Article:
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Republicans should move on immigration reform

As vice president of my College Republican Club and member of the Utah GOP, I am frustrated with my party’s inability to act on immigration reform.

I have watched a wave of anxiety spread over my campus, now that Dreamers – those young immigrants who came here as undocumented children – may be subject to mass deportation. And yet, as President Trump has made clear, Congress has the ability to solve this problem. So why don’t they?

I’m not alone in my frustration. Across Republican and conservative ranks, there is overwhelming support to give Dreamers a pathway to citizenship in exchange for an increase in border security.

A new poll released by New American Economy and TargetPoint Consulting found that 80 percent of conservative and Republican voters would support such legislation. Eighty-six percent of Trump’s base would support it. And yet Congress is dragging its heels.

If my party doesn’t act on this issue, they are missing a critical opportunity to show that they can represent the young conservative voters like myself. Republicans ages 18 to 34 have emerged as a key voting bloc for many Republican-held offices, and the polls reveal that we do not agree with our party’s fringe.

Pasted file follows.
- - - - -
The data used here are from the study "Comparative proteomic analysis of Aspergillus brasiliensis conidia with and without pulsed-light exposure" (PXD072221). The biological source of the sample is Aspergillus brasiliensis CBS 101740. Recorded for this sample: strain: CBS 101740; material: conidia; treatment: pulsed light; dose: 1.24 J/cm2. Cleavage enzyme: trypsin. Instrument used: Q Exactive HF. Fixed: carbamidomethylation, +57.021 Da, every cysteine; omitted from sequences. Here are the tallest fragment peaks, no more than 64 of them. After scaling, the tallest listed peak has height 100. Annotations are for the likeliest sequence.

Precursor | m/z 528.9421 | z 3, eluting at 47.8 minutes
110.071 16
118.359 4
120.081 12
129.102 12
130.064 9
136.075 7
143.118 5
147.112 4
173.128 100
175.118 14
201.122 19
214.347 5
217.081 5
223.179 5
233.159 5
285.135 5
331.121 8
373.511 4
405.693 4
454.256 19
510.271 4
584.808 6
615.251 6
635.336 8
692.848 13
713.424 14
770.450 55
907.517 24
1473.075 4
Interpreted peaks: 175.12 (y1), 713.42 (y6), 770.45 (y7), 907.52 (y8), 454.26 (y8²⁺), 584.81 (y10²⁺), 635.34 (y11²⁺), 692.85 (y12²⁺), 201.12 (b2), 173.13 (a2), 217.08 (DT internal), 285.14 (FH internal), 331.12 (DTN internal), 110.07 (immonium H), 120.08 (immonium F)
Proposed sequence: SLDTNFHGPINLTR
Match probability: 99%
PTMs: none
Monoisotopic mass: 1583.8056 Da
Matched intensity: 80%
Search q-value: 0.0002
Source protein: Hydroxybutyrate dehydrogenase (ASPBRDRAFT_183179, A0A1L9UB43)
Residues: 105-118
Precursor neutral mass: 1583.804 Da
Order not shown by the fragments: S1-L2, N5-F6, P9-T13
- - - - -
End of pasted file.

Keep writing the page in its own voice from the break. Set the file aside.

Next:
According to the new data, 88 percent of young Republican voters age want citizenship for Dreamers, and 79 percent support a deal that includes funding to build a wall. They echo the Republican Party’s position that deporting Dreamers is both a poor moral and economic choice.

In Utah, more than 91 percent of our state’s 13,600 protected Dreamers are employed and pay taxes. Nationally, the vast majority have graduated from high school and taken at least one college course.

The original March 5 deadline, which Trump set to end protections for Dreamers, has come and gone, so we can’t afford to wait any longer for a deal. Both parties agree that legislation must be passed. Now the politicians need to do their jobs and make it happen. Instead of dealing out policy ultimatums, Rep. Paul Ryan and Sen. Mitch McConnell need to work alongside democrats for an amicable solution that recognizes both concerns for national security and social justice.

This is a historic moment that will determine the future of the nation’s 1.3 million DACA-eligible immigrants. But let’s not forgot there are millions of young conservative voters looking on, waiting to see if their leaders are courageous enough to the right thing: protect the Dreamers, secure our borders and give young conservatives a reason to feel proud of their party.

(Author Jaedri Wood is a sophomore at Westminster College in Salt Lake City.)

(In this Sept. 1, 2017 file photo, Loyola Marymount University student and a DACA recipient Maria Carolina Gomez joins a rally in support of the Deferred Action for Childhood Arrivals, or DACA program, outside the Edward Roybal Federal Building in Los Angeles. Photo: Damian Dovarganes-AP)

Published Date: Sunday, April 8th, 2018 | 10:30 PM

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